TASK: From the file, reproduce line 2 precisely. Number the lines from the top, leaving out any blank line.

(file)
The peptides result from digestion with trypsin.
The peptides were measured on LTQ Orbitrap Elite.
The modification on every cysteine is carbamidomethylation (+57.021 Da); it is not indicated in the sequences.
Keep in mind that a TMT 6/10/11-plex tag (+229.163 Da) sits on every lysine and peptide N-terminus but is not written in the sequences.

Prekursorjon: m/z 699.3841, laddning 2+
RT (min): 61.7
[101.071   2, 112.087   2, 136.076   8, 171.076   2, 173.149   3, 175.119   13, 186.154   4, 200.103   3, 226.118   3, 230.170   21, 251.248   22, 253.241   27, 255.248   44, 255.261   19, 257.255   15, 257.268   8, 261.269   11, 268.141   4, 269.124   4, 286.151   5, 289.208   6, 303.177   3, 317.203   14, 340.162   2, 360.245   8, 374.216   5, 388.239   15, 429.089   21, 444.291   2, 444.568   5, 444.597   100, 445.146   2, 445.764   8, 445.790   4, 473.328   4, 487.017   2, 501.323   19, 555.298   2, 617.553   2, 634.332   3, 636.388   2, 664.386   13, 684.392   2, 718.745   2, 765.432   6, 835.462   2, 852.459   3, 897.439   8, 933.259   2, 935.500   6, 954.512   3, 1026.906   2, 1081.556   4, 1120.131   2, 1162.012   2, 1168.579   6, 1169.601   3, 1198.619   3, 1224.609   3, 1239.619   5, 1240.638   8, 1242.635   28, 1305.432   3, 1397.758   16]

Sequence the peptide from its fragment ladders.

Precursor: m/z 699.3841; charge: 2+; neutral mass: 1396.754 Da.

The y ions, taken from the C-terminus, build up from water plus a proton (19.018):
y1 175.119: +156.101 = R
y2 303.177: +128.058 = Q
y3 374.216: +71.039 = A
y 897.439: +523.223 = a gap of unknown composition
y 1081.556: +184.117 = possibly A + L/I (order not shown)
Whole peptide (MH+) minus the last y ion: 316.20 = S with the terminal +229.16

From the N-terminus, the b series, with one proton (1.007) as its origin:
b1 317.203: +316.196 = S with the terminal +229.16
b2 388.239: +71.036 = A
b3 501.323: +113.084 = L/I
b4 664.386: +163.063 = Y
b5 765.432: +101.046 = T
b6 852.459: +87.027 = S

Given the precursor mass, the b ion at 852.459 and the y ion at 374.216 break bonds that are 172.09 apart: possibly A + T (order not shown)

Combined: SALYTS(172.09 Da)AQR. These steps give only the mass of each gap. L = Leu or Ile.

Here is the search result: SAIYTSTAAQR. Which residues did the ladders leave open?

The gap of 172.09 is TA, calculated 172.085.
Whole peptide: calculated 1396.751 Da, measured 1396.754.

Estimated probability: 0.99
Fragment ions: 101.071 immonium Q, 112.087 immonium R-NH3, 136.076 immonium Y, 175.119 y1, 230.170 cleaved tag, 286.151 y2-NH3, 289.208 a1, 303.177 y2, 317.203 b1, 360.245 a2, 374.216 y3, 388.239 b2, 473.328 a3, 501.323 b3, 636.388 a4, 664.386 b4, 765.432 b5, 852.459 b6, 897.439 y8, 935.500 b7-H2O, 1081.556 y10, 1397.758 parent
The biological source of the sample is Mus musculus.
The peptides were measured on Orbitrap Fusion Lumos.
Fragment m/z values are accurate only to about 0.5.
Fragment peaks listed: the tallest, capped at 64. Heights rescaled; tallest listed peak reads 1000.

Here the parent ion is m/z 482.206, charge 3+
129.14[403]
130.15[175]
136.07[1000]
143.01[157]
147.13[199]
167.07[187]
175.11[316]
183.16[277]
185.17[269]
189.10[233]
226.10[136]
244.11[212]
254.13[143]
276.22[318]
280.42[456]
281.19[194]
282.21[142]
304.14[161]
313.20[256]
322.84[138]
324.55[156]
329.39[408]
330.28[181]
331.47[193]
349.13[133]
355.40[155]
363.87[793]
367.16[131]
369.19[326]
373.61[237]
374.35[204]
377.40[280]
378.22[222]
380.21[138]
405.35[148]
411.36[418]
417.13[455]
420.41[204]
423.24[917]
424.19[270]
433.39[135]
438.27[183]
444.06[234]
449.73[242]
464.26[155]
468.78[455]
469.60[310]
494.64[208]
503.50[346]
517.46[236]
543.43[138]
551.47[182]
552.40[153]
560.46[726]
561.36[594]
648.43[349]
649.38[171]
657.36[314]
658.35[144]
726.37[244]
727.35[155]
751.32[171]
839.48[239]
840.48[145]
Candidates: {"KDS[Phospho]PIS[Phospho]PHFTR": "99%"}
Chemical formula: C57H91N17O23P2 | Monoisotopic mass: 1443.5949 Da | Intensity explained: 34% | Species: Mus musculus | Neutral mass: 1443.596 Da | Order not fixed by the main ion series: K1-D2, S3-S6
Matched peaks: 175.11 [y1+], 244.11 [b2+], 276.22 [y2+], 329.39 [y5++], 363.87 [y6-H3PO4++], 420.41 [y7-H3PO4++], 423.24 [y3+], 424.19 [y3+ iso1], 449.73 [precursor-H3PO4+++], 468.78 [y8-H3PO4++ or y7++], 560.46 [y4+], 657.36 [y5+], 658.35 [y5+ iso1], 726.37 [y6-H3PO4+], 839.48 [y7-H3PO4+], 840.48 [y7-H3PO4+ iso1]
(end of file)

The peptides were measured on LTQ Orbitrap Elite.